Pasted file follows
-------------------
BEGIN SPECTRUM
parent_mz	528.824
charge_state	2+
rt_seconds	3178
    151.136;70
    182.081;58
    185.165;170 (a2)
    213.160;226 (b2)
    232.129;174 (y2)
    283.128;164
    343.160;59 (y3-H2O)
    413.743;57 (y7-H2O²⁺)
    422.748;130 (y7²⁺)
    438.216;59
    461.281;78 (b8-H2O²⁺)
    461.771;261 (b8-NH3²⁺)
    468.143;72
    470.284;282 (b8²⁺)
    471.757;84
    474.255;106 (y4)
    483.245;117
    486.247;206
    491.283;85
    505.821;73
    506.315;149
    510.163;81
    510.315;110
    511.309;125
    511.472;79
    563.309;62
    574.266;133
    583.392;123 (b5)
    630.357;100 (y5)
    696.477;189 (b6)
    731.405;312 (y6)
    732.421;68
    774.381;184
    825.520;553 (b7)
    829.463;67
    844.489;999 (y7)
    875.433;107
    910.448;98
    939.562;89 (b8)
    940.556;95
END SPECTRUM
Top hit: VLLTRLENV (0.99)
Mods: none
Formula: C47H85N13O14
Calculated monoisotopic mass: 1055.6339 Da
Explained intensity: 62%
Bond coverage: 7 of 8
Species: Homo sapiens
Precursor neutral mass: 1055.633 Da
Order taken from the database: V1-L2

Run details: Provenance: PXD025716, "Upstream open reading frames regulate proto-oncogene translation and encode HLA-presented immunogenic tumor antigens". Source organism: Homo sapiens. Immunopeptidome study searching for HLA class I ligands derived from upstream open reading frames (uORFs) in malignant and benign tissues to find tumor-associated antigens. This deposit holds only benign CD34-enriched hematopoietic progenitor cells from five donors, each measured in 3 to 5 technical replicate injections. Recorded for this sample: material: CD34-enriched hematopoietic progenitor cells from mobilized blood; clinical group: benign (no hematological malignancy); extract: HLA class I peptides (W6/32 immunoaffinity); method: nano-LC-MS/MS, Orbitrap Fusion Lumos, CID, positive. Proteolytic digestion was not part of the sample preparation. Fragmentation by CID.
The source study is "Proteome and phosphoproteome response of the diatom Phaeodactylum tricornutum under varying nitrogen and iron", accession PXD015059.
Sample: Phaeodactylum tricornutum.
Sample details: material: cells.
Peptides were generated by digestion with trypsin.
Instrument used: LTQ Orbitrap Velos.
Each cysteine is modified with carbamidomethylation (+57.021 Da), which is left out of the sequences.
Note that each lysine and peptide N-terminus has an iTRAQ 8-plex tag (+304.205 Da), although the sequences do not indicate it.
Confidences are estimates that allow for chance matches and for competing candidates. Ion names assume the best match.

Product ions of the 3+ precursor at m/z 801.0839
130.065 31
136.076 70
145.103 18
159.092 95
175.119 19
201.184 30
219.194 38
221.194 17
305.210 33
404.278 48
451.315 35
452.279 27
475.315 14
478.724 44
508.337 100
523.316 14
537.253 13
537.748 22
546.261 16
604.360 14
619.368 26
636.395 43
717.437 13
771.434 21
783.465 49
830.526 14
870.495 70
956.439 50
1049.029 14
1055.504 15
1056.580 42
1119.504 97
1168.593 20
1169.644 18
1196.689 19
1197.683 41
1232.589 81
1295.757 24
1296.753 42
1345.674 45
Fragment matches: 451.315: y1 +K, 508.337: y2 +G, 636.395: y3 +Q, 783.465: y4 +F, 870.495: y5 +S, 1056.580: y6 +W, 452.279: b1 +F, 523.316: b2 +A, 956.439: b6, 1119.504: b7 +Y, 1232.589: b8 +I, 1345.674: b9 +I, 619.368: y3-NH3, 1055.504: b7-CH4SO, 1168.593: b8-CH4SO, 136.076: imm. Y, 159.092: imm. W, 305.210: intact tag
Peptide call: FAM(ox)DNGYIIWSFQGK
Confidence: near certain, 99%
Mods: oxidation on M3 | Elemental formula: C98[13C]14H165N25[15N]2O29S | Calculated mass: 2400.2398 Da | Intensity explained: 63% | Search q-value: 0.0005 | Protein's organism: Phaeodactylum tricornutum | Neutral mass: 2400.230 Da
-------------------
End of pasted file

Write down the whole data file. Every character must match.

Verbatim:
BEGIN SPECTRUM
parent_mz	528.824
charge_state	2+
rt_seconds	3178
    151.136;70
    182.081;58
    185.165;170 (a2)
    213.160;226 (b2)
    232.129;174 (y2)
    283.128;164
    343.160;59 (y3-H2O)
    413.743;57 (y7-H2O²⁺)
    422.748;130 (y7²⁺)
    438.216;59
    461.281;78 (b8-H2O²⁺)
    461.771;261 (b8-NH3²⁺)
    468.143;72
    470.284;282 (b8²⁺)
    471.757;84
    474.255;106 (y4)
    483.245;117
    486.247;206
    491.283;85
    505.821;73
    506.315;149
    510.163;81
    510.315;110
    511.309;125
    511.472;79
    563.309;62
    574.266;133
    583.392;123 (b5)
    630.357;100 (y5)
    696.477;189 (b6)
    731.405;312 (y6)
    732.421;68
    774.381;184
    825.520;553 (b7)
    829.463;67
    844.489;999 (y7)
    875.433;107
    910.448;98
    939.562;89 (b8)
    940.556;95
END SPECTRUM
Top hit: VLLTRLENV (0.99)
Mods: none
Formula: C47H85N13O14
Calculated monoisotopic mass: 1055.6339 Da
Explained intensity: 62%
Bond coverage: 7 of 8
Species: Homo sapiens
Precursor neutral mass: 1055.633 Da
Order taken from the database: V1-L2

Run details: Provenance: PXD025716, "Upstream open reading frames regulate proto-oncogene translation and encode HLA-presented immunogenic tumor antigens". Source organism: Homo sapiens. Immunopeptidome study searching for HLA class I ligands derived from upstream open reading frames (uORFs) in malignant and benign tissues to find tumor-associated antigens. This deposit holds only benign CD34-enriched hematopoietic progenitor cells from five donors, each measured in 3 to 5 technical replicate injections. Recorded for this sample: material: CD34-enriched hematopoietic progenitor cells from mobilized blood; clinical group: benign (no hematological malignancy); extract: HLA class I peptides (W6/32 immunoaffinity); method: nano-LC-MS/MS, Orbitrap Fusion Lumos, CID, positive. Proteolytic digestion was not part of the sample preparation. Fragmentation by CID.
The source study is "Proteome and phosphoproteome response of the diatom Phaeodactylum tricornutum under varying nitrogen and iron", accession PXD015059.
Sample: Phaeodactylum tricornutum.
Sample details: material: cells.
Peptides were generated by digestion with trypsin.
Instrument used: LTQ Orbitrap Velos.
Each cysteine is modified with carbamidomethylation (+57.021 Da), which is left out of the sequences.
Note that each lysine and peptide N-terminus has an iTRAQ 8-plex tag (+304.205 Da), although the sequences do not indicate it.
Confidences are estimates that allow for chance matches and for competing candidates. Ion names assume the best match.

Product ions of the 3+ precursor at m/z 801.0839
130.065 31
136.076 70
145.103 18
159.092 95
175.119 19
201.184 30
219.194 38
221.194 17
305.210 33
404.278 48
451.315 35
452.279 27
475.315 14
478.724 44
508.337 100
523.316 14
537.253 13
537.748 22
546.261 16
604.360 14
619.368 26
636.395 43
717.437 13
771.434 21
783.465 49
830.526 14
870.495 70
956.439 50
1049.029 14
1055.504 15
1056.580 42
1119.504 97
1168.593 20
1169.644 18
1196.689 19
1197.683 41
1232.589 81
1295.757 24
1296.753 42
1345.674 45
Fragment matches: 451.315: y1 +K, 508.337: y2 +G, 636.395: y3 +Q, 783.465: y4 +F, 870.495: y5 +S, 1056.580: y6 +W, 452.279: b1 +F, 523.316: b2 +A, 956.439: b6, 1119.504: b7 +Y, 1232.589: b8 +I, 1345.674: b9 +I, 619.368: y3-NH3, 1055.504: b7-CH4SO, 1168.593: b8-CH4SO, 136.076: imm. Y, 159.092: imm. W, 305.210: intact tag
Peptide call: FAM(ox)DNGYIIWSFQGK
Confidence: near certain, 99%
Mods: oxidation on M3 | Elemental formula: C98[13C]14H165N25[15N]2O29S | Calculated mass: 2400.2398 Da | Intensity explained: 63% | Search q-value: 0.0005 | Protein's organism: Phaeodactylum tricornutum | Neutral mass: 2400.230 Da